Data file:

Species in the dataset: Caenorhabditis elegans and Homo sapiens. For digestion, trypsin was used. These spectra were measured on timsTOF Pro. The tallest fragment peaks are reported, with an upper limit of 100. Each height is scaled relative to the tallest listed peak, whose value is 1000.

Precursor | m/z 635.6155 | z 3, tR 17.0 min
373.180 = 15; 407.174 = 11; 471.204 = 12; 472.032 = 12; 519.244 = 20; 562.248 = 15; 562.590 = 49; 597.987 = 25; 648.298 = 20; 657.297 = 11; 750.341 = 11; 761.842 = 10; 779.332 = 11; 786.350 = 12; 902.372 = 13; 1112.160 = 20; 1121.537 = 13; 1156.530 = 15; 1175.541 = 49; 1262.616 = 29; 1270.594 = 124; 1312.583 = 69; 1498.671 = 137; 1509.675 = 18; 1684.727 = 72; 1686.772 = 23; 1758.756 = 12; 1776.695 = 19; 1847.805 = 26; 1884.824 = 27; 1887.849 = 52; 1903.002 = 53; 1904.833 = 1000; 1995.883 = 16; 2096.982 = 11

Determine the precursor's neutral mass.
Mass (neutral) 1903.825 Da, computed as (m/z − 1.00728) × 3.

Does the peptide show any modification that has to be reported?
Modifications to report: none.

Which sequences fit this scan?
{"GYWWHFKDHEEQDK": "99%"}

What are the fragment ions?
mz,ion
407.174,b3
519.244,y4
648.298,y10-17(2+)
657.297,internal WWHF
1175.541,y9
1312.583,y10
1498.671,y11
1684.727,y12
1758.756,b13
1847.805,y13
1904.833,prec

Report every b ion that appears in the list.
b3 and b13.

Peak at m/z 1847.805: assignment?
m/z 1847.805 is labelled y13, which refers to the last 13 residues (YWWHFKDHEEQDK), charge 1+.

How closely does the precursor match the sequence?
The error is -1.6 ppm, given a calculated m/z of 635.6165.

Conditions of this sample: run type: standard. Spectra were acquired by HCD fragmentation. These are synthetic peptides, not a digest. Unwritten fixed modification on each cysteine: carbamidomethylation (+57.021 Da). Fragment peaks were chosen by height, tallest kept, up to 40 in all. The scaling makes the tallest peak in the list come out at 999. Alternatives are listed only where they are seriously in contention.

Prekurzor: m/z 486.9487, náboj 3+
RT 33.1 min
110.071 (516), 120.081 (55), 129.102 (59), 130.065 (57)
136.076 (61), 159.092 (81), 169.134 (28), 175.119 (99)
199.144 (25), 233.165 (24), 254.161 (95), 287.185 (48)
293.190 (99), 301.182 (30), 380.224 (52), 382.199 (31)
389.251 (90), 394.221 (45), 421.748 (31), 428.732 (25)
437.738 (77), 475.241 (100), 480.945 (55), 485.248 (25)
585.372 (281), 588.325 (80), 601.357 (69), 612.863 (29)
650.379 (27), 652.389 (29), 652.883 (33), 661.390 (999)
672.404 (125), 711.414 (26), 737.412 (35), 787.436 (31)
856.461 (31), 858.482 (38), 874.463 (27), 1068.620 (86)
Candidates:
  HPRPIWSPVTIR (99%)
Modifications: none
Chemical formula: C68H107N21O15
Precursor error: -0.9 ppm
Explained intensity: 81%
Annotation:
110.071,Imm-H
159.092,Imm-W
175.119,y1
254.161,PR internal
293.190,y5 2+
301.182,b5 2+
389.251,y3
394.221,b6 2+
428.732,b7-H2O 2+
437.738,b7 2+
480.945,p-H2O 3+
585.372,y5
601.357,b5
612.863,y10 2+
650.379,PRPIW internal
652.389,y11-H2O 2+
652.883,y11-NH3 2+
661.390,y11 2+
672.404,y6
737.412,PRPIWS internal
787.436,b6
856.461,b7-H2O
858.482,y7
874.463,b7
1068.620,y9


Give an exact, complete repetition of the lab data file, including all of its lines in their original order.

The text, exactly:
Species in the dataset: Caenorhabditis elegans and Homo sapiens. For digestion, trypsin was used. These spectra were measured on timsTOF Pro. The tallest fragment peaks are reported, with an upper limit of 100. Each height is scaled relative to the tallest listed peak, whose value is 1000.

Precursor | m/z 635.6155 | z 3, tR 17.0 min
373.180 = 15; 407.174 = 11; 471.204 = 12; 472.032 = 12; 519.244 = 20; 562.248 = 15; 562.590 = 49; 597.987 = 25; 648.298 = 20; 657.297 = 11; 750.341 = 11; 761.842 = 10; 779.332 = 11; 786.350 = 12; 902.372 = 13; 1112.160 = 20; 1121.537 = 13; 1156.530 = 15; 1175.541 = 49; 1262.616 = 29; 1270.594 = 124; 1312.583 = 69; 1498.671 = 137; 1509.675 = 18; 1684.727 = 72; 1686.772 = 23; 1758.756 = 12; 1776.695 = 19; 1847.805 = 26; 1884.824 = 27; 1887.849 = 52; 1903.002 = 53; 1904.833 = 1000; 1995.883 = 16; 2096.982 = 11

Determine the precursor's neutral mass.
Mass (neutral) 1903.825 Da, computed as (m/z − 1.00728) × 3.

Does the peptide show any modification that has to be reported?
Modifications to report: none.

Which sequences fit this scan?
{"GYWWHFKDHEEQDK": "99%"}

What are the fragment ions?
mz,ion
407.174,b3
519.244,y4
648.298,y10-17(2+)
657.297,internal WWHF
1175.541,y9
1312.583,y10
1498.671,y11
1684.727,y12
1758.756,b13
1847.805,y13
1904.833,prec

Report every b ion that appears in the list.
b3 and b13.

Peak at m/z 1847.805: assignment?
m/z 1847.805 is labelled y13, which refers to the last 13 residues (YWWHFKDHEEQDK), charge 1+.

How closely does the precursor match the sequence?
The error is -1.6 ppm, given a calculated m/z of 635.6165.

Conditions of this sample: run type: standard. Spectra were acquired by HCD fragmentation. These are synthetic peptides, not a digest. Unwritten fixed modification on each cysteine: carbamidomethylation (+57.021 Da). Fragment peaks were chosen by height, tallest kept, up to 40 in all. The scaling makes the tallest peak in the list come out at 999. Alternatives are listed only where they are seriously in contention.

Prekurzor: m/z 486.9487, náboj 3+
RT 33.1 min
110.071 (516), 120.081 (55), 129.102 (59), 130.065 (57)
136.076 (61), 159.092 (81), 169.134 (28), 175.119 (99)
199.144 (25), 233.165 (24), 254.161 (95), 287.185 (48)
293.190 (99), 301.182 (30), 380.224 (52), 382.199 (31)
389.251 (90), 394.221 (45), 421.748 (31), 428.732 (25)
437.738 (77), 475.241 (100), 480.945 (55), 485.248 (25)
585.372 (281), 588.325 (80), 601.357 (69), 612.863 (29)
650.379 (27), 652.389 (29), 652.883 (33), 661.390 (999)
672.404 (125), 711.414 (26), 737.412 (35), 787.436 (31)
856.461 (31), 858.482 (38), 874.463 (27), 1068.620 (86)
Candidates:
  HPRPIWSPVTIR (99%)
Modifications: none
Chemical formula: C68H107N21O15
Precursor error: -0.9 ppm
Explained intensity: 81%
Annotation:
110.071,Imm-H
159.092,Imm-W
175.119,y1
254.161,PR internal
293.190,y5 2+
301.182,b5 2+
389.251,y3
394.221,b6 2+
428.732,b7-H2O 2+
437.738,b7 2+
480.945,p-H2O 3+
585.372,y5
601.357,b5
612.863,y10 2+
650.379,PRPIW internal
652.389,y11-H2O 2+
652.883,y11-NH3 2+
661.390,y11 2+
672.404,y6
737.412,PRPIWS internal
787.436,b6
856.461,b7-H2O
858.482,y7
874.463,b7
1068.620,y9